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Archive for November 4th, 2007

The Golden Rock - November 4th, 2007 Edition

- Let’s start with some AFM news:

CJ entertainment has already presold director Park Chan-Wook’s untitled vampire film to France and Russia before the director has even started shooting. Starring Song Kang-Ho, the film is about a priest who transforms into a vampire. I’m hoping it’ll be better than it sounds.

Fuji TV’s biggest movie of the market is the Stephen Chow-co-produced spin-off of Shaolin Soccer Shaolin Girl. The reason I used so many titles is because producer Chihiro Kameyama wants to make sure that no one sees it as Shaolin Soccer 2.

Thanks to the market, stills from Chung Siu-Tong’s The Empress and the Warriors, starring Kelly Chan, Leon Lai, and Donnie Yen, are popping up online. Hong Kong Film Blog points out that the armor designs seem to recall Jackie Chan’s The Myth. I don’t know if it’s just me, but I can’t get excited about big martial arts blockbusters anymore.

While Asian film companies go to the American Film Market hoping to get their films sold, they aren’t really biting at anything Hollywood has to offer this year.

- I’m not sure if this deal was done during the AFM, but several Japanese films are heading to North America thanks to those small distributors we love so much here at The Golden Rock.

- With the low budgets of Asian films, they really will let any company make a movie these days. That includes a certain Japanese multiplex that had a “Cinema Plot Competition”. The first winning film will star a newcomer and will be directed by Rainbow Song director Naoto Kumazawa.

- Like I wrote earlier, how can China’s official film award not name their pick for the best foreign film at the Academy Awards the best film? That’s why The Knot won 2.5 awards, including best film, half of best director, and best sound.

- The biggest CD now in Chinese-speaking record stores has to be Jay Chou’s latest album (with that horrible first single), and AP News says that it’s supposed to reflect his current life. Cue paparazzi listening to every song to make up stories.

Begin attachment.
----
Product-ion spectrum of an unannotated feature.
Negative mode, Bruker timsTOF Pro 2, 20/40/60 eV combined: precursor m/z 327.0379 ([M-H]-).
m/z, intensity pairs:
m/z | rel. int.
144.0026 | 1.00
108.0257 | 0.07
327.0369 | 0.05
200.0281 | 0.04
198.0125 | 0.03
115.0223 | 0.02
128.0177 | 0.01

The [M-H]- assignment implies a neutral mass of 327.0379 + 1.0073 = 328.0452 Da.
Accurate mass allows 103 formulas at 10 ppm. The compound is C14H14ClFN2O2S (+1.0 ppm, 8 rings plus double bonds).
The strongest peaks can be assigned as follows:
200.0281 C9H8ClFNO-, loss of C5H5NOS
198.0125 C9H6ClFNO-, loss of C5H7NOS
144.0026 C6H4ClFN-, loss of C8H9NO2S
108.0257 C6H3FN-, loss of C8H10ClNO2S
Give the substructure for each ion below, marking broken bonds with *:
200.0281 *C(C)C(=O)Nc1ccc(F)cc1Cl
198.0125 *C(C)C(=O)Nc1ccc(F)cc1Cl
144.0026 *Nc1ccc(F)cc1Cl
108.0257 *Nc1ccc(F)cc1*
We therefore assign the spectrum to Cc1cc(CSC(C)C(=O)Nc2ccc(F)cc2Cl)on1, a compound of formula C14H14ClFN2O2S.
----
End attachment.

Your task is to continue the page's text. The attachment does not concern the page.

- Speaking of Jay Chou, the teaser poster for his latest “film” Kung Fu Dunk is now in Hong Kong theatres, along with a teaser on Youtube. Just the title of Kung Fu Dunk and expecting audiences to be dumb enough to still buy a movie with a title like that is flat out insulting.

Of course, it’ll probably be a huge hit.

- Speaking of movies that will suck, Kaiju Shakedown has a bunch of movies Grady expect will suck.

On the other hand, he also names a few movies that might rock, although I’ve heard that Shamo is not one of them.

- As you all know if you read the blog yesterday, the Japanese sequel Always 2 opened this weekend, and it’s being commemorated with a diorama built by the film’s crew recreating the film’s set.

- Dave Spector, an American working actively in Japanese telelvision, says that Japanese drama suck quite a bit. There are still good dramas out there, just not most of them.

- The latest Batman film - The Dark Knight - is coming into Hong Kong to film this week, but apparently a scene of Batman jumping into the harbor has been canceled because it’s so damned dirty.

The Golden Rock - November 3rd, 2007 Edition

- Time for some news on Johnnie To/Wai Ka-Fai’s latest collaboration Mad Detective. First of all, Hong Kong’s Oriental Daily reported that the category-III crime drama has secured a November 29th release date opposite Danny Pang’s In Love with the Dead.

There’s also a trailer that’s finally up. Those mirror shots are pretty impressive.

- During the box office report, I reported that the Japanese sequel Always 2 is opening this weekend, and Japan Times’ Mark Schilling has a review of it. Looks like the conclusion is “strictly for fans.”

- Meanwhile, Mr. Schilling also has a feature about the Japanese Eyes section of last week’s Tokyo International Film Festival, while Philip Brasor shares his thoughts on the films he saw.

- Fuji’s 3rd Saturday 11pm drama SP premieres tonight in Japan, and Ryuganji reports that a movie version will probably be greenlit. Then again, the drama IS directed by the director of Bayside Shakedown and written by an award-winning author, so it might be good enough to warrant one. But will the ratings be any good to warrant one?

- Just a day after I wrote about my pessimism towards Andrew Lau’s latest big-budget project, Hollywood Reporter has an interview with the unofficial spokesperson for directors with ADD Andrew Lau himself.

 
 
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